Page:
Martin Johnson Heade (August 11, 1819 – September 4, 1904) was a prolific American painter known for his salt marsh landscapes, seascapes, portraits of tropical birds, and still lifes. His painting style and subject matter, while derived from the romanticism of the time, is regarded by art historians as a significant departure from that of his peers.
Heade was born and raised in 181in Lumberville, Pennsylvania, a small hamlet along the Delaware River in Bucks County, Pennsylvania. Until the mid 1850s, his family ran what is now called the Lumberville Store and Post Office, the village's sole general store. The family spelling of the name was Heed.
Heade received his first art training from the folk artist Edward Hicks, who lived in nearby Newton, and possibly also from Edward's cousin, Thomas Hicks. Heade was painting by 1839; his earliest known work is a portrait from that year. He traveled abroad and lived in Rome for two years. He first exhibited his work in 1841, at the Pennsylvania Academy of the Fine Arts in Philadephia, and again in 184at the National Academy of Design in New York. Heade began exhibiting regularly in 1848, after another trip to Europe, and became an itinerant artist until he settled in New York in 1859. Transition to landscape painting
Around 185Heade became interested in landscape painting, partly by meeting the established artists John Frederick Kensett and Benjamin Champney in the White mountains of New Hampshire. Heade moved to New York City and took a studio in the Tenth Street Studio Building, which housed many of the famous Hudson River School artists of the time, such as Albert Bierstadt, Sanford Gifford, and Frederic Edwin Church. He became socially and professionally acquainted with them, and struck up a particularly close friendship with Church. landscapes would ultimately form a third of Heade's total oeuvre. Tropical subjects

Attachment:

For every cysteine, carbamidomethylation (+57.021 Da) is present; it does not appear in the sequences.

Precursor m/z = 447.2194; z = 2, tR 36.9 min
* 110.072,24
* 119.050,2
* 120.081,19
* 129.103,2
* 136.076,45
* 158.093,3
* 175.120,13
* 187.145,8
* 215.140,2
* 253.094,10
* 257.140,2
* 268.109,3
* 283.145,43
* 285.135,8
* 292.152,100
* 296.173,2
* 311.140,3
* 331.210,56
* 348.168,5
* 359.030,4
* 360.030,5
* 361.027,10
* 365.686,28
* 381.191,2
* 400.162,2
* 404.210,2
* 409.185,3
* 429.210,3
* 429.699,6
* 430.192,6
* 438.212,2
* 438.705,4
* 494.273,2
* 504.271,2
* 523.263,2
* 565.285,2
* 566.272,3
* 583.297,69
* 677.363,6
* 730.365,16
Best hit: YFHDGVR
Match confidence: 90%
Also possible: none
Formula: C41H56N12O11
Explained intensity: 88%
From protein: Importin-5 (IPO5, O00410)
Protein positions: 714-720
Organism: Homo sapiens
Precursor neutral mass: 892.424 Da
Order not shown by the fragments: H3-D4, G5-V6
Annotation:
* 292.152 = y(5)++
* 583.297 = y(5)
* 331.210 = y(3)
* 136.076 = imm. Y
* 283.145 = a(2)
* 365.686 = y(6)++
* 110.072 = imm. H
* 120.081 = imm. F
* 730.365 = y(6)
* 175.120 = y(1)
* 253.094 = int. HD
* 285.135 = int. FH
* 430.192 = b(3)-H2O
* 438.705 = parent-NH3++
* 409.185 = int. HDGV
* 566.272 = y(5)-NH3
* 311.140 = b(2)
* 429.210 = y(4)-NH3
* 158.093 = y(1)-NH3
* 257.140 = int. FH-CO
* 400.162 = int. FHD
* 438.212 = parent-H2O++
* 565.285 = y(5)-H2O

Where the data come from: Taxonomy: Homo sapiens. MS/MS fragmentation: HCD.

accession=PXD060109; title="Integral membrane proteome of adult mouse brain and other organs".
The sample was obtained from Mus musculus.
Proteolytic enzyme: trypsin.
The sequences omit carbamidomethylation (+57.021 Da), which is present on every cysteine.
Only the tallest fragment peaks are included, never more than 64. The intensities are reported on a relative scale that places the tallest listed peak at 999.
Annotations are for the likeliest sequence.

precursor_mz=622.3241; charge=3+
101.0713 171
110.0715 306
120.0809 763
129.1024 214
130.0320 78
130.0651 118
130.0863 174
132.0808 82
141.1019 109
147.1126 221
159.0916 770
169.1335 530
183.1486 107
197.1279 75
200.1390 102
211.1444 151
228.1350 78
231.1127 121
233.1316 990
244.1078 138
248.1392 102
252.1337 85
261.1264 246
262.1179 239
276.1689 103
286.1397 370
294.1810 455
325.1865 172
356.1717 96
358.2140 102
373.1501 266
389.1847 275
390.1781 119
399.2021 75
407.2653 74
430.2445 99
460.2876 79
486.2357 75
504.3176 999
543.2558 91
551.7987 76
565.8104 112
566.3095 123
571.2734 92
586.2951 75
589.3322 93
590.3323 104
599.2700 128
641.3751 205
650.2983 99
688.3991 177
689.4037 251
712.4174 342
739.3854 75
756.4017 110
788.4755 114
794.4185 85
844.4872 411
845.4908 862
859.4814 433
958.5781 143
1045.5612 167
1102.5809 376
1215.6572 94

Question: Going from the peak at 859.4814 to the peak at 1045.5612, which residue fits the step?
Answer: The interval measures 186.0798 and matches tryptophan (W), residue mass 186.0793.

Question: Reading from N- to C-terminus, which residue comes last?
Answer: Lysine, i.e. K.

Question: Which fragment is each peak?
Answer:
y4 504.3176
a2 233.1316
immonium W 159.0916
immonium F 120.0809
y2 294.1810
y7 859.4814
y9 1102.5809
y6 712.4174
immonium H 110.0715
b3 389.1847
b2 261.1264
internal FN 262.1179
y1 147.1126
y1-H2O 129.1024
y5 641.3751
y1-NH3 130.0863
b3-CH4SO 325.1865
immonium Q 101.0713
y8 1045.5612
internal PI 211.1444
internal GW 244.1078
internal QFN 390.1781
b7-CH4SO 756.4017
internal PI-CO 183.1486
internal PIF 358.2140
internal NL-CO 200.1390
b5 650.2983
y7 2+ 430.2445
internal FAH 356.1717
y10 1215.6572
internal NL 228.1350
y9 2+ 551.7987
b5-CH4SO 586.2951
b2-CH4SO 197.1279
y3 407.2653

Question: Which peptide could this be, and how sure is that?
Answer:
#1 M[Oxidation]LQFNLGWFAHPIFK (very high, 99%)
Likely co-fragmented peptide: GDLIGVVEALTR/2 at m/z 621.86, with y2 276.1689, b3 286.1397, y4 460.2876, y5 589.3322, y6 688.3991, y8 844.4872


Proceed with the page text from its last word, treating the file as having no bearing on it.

Heade's interest in the tropics was piqued at least partly by the impact of Church's monumental painting Heart of the Andes (1859), now in the collection of the Metropolitan Museum of Art. Heade travelled to Brazil from 186to 186to paint an extensive series of small works, eventually numbering over forty, depicting hummingbirds. He intended the series for a planned book titled 'The Gems of Brazil', but the book was never published due to financial difficulty and Heade's concerns about the quality of the reproductions. Heade nevertheless returned to the tropics twice, in 186journeying to Nicaragua, and in 1870 to Colombia, Panama, and Jamaica. He continued to paint romantic works of tropical birds and lush foliage into his late career. Salt marsh scenes
Heade's primary interest in landscape, and the works for which he is perhaps best known today, was the New England coastal salt marsh. Contrary to typical Hudson River School displays of scenic mountains, valleys, and waterfalls, Heade's marsh landscapes avoided depictions of grandeur. They focused instead on the horizontal expanse of subdued scenery, and employed repeating motifs that included small haystacks and diminutive figures. Heade also concentrated on the depiction of light and atmosphere in his marsh scenes. These and similar works have led some historians to characterize Heade as a Luminist painter. In 188Heade moved to Saint Augustine, Florida and took as his primary landscape subject the surrounding subtropical marshland. Later life and still lifes
Heade married and moved to St. Augustine, Florida in 1883. He remained there and continued to paint until his death in 1904.